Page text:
County commissioners will have to wait a month to hear a presentation from BrightRidge officials on steps the utility plans to take to address noise complaints at a bitcoin mining operation in rural Washington County.
Board Chairman Greg Matherly said Friday BrightRidge officials have promised to offer solutions to the problem when commissioners meet in July.
Officials from BrightRidge were asked to come to the board’s June meeting after commissioners heard from residents in the Limestone community last month. Craig Ponder, pastor of New Salem Baptist Church, said his congregation and neighbors of the community were being disturbed by the constant noise from the computers and cooling fans used by Red Dog Technologies in its cyber mining operation.
Bitcoin mining is a process that produces cryptocurrency by using computers to solve very complex math problems.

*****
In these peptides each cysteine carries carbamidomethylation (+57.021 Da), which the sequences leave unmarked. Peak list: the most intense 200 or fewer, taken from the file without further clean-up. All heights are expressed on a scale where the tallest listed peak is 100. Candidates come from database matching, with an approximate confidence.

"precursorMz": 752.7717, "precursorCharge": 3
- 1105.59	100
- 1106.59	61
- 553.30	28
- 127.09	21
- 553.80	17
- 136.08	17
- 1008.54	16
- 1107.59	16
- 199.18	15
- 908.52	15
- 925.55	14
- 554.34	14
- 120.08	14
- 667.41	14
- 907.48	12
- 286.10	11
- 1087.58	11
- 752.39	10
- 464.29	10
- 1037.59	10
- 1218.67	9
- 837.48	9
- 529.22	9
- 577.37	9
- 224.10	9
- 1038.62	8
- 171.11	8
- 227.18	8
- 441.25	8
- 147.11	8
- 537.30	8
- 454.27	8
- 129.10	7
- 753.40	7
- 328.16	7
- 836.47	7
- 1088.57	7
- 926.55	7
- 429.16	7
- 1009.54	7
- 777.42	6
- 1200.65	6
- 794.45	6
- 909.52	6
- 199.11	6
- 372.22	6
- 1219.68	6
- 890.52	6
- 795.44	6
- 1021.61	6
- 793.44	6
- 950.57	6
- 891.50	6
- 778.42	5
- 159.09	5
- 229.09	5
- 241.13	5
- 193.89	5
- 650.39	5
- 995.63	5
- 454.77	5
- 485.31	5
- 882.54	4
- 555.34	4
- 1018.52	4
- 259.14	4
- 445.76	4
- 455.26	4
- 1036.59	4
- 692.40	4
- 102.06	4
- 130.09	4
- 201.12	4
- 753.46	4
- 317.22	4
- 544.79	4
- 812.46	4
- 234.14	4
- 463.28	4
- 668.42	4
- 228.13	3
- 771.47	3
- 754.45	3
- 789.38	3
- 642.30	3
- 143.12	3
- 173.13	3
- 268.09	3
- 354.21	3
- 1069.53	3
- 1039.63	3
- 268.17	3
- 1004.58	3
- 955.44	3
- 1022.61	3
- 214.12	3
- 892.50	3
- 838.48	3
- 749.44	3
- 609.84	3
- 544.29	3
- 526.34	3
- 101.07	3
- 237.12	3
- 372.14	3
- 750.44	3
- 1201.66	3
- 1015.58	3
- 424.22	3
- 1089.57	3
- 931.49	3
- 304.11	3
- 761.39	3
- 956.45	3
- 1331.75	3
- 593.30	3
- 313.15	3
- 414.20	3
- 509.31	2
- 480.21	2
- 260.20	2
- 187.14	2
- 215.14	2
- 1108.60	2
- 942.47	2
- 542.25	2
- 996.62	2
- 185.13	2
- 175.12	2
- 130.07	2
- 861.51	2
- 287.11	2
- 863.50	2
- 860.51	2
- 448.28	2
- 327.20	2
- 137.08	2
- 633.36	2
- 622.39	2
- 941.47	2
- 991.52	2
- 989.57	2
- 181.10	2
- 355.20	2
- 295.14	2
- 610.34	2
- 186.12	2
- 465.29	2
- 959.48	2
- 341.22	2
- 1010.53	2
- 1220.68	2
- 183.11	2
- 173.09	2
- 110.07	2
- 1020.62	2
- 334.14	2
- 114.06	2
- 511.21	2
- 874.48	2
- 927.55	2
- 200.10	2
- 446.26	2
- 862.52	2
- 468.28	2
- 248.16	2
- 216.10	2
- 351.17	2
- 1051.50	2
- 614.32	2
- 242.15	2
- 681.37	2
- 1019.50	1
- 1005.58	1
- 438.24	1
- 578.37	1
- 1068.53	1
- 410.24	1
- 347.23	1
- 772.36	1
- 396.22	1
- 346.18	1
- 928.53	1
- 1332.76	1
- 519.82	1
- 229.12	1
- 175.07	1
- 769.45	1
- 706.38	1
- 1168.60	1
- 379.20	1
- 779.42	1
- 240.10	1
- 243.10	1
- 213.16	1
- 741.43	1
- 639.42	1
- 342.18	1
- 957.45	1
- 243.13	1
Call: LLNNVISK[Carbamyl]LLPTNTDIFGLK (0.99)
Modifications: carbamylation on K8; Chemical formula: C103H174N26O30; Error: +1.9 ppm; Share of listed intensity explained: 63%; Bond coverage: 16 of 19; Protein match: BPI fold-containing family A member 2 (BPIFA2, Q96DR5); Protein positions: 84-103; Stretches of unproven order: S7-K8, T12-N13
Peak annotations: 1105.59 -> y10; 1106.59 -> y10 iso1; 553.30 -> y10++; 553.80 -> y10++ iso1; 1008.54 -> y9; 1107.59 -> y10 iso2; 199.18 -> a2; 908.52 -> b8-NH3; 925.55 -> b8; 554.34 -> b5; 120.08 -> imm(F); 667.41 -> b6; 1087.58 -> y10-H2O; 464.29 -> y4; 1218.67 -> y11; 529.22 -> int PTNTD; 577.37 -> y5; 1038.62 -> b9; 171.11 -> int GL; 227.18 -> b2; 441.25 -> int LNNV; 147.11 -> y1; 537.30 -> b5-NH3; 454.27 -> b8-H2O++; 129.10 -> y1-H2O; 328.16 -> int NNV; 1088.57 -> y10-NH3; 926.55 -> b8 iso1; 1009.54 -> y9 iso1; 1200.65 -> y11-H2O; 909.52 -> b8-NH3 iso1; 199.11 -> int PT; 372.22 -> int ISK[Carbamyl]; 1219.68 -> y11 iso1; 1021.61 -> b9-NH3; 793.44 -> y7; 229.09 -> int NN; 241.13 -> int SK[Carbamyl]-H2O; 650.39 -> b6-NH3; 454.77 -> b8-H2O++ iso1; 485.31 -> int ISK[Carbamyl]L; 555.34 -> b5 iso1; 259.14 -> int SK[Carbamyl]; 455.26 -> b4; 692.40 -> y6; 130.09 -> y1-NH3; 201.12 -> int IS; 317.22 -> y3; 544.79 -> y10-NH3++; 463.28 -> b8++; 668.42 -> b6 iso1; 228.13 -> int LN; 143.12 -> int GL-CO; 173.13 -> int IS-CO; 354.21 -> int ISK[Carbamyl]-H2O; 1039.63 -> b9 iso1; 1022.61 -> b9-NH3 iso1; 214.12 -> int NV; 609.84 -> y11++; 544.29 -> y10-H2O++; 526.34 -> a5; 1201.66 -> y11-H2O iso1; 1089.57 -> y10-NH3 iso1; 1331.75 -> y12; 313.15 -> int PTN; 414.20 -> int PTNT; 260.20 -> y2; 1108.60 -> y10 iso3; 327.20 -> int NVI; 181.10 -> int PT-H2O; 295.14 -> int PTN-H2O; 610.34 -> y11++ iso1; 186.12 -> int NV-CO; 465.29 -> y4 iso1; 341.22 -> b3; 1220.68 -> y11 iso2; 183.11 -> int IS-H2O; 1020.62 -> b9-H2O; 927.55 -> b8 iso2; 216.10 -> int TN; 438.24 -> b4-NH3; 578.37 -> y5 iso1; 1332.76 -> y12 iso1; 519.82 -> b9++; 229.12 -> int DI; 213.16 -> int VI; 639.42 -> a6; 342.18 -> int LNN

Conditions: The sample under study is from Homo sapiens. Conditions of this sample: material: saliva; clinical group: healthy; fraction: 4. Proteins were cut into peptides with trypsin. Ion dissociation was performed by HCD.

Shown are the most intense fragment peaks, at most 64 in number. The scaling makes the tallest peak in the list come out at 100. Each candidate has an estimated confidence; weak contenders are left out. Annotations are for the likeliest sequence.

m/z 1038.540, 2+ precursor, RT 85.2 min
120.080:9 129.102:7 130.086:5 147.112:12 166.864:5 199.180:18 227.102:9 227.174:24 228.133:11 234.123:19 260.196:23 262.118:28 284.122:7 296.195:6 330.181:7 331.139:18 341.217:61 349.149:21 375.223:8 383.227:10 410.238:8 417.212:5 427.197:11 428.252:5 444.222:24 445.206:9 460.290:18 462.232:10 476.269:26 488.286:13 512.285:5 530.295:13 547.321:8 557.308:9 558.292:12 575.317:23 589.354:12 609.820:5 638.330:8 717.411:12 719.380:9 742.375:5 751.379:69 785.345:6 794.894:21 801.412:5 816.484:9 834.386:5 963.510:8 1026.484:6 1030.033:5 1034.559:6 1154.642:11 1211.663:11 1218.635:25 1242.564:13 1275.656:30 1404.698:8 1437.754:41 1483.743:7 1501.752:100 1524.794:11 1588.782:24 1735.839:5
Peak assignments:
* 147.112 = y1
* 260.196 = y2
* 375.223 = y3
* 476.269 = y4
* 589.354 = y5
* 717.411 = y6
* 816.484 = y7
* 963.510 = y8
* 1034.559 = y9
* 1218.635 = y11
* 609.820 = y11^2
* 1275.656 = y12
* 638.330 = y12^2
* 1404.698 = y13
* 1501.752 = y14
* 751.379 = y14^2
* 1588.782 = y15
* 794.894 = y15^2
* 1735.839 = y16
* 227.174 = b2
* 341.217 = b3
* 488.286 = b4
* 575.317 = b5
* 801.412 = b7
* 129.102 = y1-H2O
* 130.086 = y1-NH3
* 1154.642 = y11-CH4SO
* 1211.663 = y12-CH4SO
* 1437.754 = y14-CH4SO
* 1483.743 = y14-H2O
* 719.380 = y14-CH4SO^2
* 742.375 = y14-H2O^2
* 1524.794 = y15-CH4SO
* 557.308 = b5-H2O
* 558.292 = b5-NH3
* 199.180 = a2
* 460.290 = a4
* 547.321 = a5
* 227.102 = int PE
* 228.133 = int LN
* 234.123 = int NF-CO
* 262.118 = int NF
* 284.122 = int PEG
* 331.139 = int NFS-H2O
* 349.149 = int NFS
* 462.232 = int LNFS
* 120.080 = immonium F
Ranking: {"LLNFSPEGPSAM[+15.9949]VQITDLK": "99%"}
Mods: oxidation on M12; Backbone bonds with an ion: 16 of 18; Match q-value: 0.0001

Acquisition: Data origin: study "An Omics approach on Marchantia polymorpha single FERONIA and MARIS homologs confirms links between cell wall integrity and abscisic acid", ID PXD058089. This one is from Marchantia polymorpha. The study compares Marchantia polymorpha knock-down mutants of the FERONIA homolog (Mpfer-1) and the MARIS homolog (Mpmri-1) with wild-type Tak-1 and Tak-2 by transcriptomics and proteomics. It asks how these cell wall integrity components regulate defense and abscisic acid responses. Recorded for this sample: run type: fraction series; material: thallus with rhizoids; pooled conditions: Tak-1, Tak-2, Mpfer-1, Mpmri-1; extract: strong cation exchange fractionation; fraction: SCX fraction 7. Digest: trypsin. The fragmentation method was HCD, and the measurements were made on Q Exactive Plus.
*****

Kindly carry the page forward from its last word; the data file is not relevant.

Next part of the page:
“At request of Commissioner Kent Harris, BrightRidge will come next month to discuss solutions to the noise problem,” Matherly said.
He noted BrightRidge officials said the engineer who is involved in addressing those noise concerns was unable to attend Monday’s meeting of the commission.
Matherly also said a presentation from Northeast Tennessee Regional Economic Partnership asking the county contribute $50,000 to help market a remote worker relocation initiative was also removed from the commission’s monthly agenda.
Johnson City commissioners voted in April to contribute $100,000 to a marketing campaign by NETREP, the Johnson City Convention and Visitors Bureau and the Northeast Tennessee Tourism Association to bring remote workers to the region.
Mitch Miller, the CEO of the regional partnership, said NETREP will be meeting with county budget officials next month to explore “other alternatives for funding” the remote worker relocation incentive program.